“Gratitude is when memory is stored in the heart and not in the mind.” – Lionel Hampton
As I mentioned in my last blogpost Gratitude has a positive effect on our mental health. When I was in Australia I went to a cute little shop where you can buy different mindfulness-based planners, diaries, journals and notebooks and I found a pack of cards with the title “Gratitude Conversation Starters” by kikki.K. I loved the idea of playing a card game with these questions regarding gratitude and I thought that I can use them also with my clients at work. As my 2 month Australia-New Zealand trip with one of my friends was the first time when I spent Chtistmas away from my family and home, I decided to play this “game” with my friend on Christmas Eve. It made us feel even better as we answered all those questions about gratitude and we could celebrate Christmas being grateful for a lot of things that we wouldn’t even think of in our everyday life. To tell the truth we didn’t have a difficult “job” to find answers to the questions as we were on a 2 month long holiday and we experienced beautiful things every day but it helped us to appreciate them even more.
It is important and useful to think over what we are grateful for in our everyday life as most of the time we have the feeling that nothing special happens with us, we can get tired of the routines, we don’t notice the basic things but we take them for granted and that’s why it is even more important to remind ourselves what the little things are that we are grateful for. Besides it makes us more self-reflective and it helps us to reflect our needs and preferences. We can benefit from the practice of expressing thanks even in times of challenge and change that we experience nowadays.
What is gratitude?
Gratitude has many synonyms like acknowledgment, appreciativeness, grace, gracefulness, gratefulness, praise, recognition, requital, responsiveness or thankfulness.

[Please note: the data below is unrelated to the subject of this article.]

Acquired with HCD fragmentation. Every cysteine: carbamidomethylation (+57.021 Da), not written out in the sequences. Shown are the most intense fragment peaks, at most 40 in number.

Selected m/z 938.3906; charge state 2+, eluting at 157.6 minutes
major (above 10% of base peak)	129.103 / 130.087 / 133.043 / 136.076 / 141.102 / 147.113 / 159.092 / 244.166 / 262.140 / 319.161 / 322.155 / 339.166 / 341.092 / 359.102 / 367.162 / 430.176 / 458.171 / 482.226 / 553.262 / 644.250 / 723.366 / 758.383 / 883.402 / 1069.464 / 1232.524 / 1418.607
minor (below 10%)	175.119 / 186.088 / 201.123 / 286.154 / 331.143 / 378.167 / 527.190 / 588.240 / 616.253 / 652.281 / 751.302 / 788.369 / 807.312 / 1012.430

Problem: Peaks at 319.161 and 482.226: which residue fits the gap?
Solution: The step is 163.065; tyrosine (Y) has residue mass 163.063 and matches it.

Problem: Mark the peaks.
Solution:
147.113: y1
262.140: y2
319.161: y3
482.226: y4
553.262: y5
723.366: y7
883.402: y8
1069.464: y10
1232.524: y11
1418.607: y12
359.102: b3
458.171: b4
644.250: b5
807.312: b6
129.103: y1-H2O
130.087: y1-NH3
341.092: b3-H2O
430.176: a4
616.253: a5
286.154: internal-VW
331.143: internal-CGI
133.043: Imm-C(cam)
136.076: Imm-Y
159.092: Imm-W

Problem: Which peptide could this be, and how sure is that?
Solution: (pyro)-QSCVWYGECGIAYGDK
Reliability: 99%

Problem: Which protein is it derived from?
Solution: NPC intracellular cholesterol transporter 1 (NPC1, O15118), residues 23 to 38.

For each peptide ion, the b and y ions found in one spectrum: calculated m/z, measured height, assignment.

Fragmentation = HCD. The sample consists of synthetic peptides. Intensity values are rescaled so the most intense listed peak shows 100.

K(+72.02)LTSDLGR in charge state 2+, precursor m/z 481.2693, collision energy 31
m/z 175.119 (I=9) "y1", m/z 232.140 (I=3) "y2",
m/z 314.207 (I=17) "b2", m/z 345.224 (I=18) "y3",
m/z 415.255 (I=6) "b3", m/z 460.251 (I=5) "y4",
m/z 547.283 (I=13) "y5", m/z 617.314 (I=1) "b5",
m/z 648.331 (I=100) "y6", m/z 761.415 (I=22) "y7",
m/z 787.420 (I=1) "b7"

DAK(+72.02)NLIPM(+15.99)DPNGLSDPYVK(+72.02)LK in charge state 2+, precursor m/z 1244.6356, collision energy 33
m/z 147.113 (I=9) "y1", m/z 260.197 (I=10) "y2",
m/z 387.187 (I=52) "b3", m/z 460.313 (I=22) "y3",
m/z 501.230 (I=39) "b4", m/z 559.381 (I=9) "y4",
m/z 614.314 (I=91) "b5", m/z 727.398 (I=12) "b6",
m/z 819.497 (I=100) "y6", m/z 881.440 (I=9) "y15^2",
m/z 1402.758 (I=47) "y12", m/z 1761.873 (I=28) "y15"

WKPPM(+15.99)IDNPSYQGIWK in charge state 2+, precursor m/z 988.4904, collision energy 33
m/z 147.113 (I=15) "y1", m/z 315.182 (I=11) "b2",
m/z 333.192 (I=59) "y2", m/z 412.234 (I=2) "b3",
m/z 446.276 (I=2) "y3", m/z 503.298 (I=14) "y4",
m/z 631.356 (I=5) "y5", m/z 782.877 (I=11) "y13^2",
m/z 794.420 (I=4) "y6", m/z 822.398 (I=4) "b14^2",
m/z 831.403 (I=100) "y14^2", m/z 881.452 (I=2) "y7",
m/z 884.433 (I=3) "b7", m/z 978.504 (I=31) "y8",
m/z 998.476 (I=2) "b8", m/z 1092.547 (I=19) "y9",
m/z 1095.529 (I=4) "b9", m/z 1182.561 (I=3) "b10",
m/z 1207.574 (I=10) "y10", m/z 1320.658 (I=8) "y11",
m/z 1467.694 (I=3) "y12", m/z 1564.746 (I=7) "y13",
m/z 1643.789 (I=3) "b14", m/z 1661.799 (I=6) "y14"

Gratitude is an emotion expressing appreciation for what one has.
Many of us express gratitude by saying “thank you” to someone who has helped us, been kind to us or given us a gift. Gratitude is a positive emotion that has psychological, social and religious aspects. We experience gratitude after getting some sort of gift (psychological aspect), we can express it towards a person who gave us a gift (social aspect) and we can direct our gratitude also towards a higher power (religious aspect).
The purpose of this emotion is to strengthen our social relations and to form new ones. We can use acts of gratitude to apologize, make amends and help solve other problems. Being grateful can motivate us to make the best out of our day and be our “best self” today.
Gratitude is a selfless act and that’s why it works. It is done unconditionally to show people that they are appreciated, that means that we don’t expect a return for that but sometimes this return happens anyway because of our act.
Benefits of Gratitude
“Gratitude helps you to grow and expand; gratitude brings joy and laughter into your life and into the lives of all those around you.” – Eileen Caddy
Here you can see an overview about the benefits of being grateful:
1. Gratitude improves physical health.
Grateful people are more likely to take care of their health, to attend regular check-ups and they exercise more often. They also experience fewer aches and pains and gratitude can reduce their blood pressure. To sum up a grateful person is more likely to enjoy not just better physical health, but also psychological health.
2. Grateful people sleep better.
Gratitude journaling increases sleep quality. Spend just 15 minutes writing down a few grateful feelings before bed, and you may sleep better and longer.
3. Gratitude improves psychological health.